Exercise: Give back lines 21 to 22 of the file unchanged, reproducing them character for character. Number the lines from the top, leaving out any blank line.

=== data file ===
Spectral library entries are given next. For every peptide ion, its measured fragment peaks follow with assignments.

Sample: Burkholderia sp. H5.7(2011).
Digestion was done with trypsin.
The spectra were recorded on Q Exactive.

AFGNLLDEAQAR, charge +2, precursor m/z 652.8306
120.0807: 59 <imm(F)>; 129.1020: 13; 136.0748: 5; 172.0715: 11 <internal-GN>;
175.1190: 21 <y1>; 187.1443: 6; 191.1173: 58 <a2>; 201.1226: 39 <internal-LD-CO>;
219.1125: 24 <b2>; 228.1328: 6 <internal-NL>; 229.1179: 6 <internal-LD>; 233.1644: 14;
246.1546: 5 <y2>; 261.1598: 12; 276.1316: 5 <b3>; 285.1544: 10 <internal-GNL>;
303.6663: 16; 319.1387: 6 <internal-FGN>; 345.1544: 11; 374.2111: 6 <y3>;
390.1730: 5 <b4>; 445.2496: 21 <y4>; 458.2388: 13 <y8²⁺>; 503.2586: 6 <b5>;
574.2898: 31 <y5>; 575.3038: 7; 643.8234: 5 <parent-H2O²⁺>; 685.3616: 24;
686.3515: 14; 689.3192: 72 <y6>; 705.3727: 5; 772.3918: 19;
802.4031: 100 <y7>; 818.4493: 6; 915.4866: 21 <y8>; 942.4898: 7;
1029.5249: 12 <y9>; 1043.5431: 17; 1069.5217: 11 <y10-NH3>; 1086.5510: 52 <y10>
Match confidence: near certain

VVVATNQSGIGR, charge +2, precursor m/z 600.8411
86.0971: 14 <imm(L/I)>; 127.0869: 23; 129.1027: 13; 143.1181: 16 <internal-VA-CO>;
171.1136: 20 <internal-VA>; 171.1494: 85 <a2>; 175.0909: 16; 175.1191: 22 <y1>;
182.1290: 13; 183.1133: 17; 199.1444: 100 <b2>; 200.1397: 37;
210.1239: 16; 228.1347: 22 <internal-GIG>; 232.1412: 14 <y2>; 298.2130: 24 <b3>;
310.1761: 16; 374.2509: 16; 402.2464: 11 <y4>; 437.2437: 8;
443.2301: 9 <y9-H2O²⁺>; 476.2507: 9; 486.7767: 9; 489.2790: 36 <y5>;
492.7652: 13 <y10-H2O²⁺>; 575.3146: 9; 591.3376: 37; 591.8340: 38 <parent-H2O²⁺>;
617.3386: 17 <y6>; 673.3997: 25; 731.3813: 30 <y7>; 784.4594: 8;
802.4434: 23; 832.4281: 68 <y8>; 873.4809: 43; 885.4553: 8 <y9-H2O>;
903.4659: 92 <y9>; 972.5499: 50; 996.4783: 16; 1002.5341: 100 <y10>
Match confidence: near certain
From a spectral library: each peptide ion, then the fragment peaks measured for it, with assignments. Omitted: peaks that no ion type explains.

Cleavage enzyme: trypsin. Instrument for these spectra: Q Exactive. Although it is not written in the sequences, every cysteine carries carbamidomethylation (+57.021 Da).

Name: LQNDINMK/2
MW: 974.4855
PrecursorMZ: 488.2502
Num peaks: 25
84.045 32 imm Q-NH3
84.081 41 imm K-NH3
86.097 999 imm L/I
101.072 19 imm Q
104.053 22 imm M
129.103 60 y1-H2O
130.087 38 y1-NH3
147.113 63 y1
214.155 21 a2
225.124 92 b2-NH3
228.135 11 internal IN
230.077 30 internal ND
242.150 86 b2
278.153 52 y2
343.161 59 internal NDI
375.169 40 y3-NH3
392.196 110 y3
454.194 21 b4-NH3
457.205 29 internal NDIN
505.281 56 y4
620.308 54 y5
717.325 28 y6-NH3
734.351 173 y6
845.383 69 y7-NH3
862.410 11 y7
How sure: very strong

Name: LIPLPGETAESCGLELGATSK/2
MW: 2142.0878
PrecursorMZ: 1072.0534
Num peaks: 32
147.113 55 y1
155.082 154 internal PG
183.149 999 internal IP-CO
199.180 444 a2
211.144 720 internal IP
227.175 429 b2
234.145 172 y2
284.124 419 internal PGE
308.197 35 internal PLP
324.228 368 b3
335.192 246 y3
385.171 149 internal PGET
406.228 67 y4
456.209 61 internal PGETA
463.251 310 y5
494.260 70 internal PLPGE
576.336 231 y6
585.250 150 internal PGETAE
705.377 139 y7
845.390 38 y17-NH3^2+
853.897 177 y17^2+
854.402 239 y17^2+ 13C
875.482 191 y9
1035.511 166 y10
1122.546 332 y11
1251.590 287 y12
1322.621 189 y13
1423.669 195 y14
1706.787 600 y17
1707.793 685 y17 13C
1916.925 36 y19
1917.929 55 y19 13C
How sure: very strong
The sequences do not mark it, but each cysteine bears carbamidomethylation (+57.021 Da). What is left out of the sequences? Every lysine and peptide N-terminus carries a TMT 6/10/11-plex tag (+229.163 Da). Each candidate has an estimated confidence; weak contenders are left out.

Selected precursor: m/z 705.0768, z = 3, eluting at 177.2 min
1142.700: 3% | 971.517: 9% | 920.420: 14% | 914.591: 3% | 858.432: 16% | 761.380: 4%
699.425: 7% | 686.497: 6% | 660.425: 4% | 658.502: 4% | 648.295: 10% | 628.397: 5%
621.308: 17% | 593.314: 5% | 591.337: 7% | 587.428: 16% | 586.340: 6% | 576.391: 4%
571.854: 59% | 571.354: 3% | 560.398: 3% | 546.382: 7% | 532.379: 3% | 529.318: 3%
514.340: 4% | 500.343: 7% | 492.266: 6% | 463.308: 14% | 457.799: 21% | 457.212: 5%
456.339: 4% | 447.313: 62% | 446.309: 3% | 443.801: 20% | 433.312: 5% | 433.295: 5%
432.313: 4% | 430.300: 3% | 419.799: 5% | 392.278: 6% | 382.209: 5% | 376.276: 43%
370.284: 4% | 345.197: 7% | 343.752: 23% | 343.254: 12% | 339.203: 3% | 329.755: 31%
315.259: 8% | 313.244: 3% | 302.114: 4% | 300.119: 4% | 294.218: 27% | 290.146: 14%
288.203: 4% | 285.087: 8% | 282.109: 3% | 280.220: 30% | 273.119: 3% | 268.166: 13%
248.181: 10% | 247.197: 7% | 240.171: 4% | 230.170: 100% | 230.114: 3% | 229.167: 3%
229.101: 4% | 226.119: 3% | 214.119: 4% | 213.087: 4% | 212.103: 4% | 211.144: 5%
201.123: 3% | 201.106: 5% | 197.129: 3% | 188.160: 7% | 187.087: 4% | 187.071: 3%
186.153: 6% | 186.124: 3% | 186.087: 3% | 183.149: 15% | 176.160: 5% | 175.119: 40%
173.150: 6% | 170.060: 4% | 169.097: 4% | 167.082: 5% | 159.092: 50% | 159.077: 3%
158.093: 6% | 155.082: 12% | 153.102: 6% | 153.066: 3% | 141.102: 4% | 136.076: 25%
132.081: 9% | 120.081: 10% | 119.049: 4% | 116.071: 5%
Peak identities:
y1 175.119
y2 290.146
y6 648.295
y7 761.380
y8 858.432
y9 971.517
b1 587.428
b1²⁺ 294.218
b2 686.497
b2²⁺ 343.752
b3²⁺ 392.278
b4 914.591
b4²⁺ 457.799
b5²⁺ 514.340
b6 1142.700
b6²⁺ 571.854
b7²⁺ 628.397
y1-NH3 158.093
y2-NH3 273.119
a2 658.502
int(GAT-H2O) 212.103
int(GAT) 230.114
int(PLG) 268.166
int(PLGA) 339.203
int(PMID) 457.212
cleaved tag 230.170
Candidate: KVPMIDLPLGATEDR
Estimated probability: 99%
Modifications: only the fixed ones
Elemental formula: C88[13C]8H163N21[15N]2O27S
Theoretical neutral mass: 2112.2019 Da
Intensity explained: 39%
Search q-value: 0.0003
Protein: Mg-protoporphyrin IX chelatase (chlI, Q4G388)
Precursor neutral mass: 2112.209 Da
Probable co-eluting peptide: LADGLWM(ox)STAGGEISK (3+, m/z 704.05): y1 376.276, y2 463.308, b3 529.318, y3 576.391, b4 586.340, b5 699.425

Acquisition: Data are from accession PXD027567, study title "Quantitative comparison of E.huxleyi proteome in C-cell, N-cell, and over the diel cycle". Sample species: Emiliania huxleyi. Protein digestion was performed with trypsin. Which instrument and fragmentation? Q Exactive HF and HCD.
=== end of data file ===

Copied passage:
210.1239: 16; 228.1347: 22 <internal-GIG>; 232.1412: 14 <y2>; 298.2130: 24 <b3>;
310.1761: 16; 374.2509: 16; 402.2464: 11 <y4>; 437.2437: 8;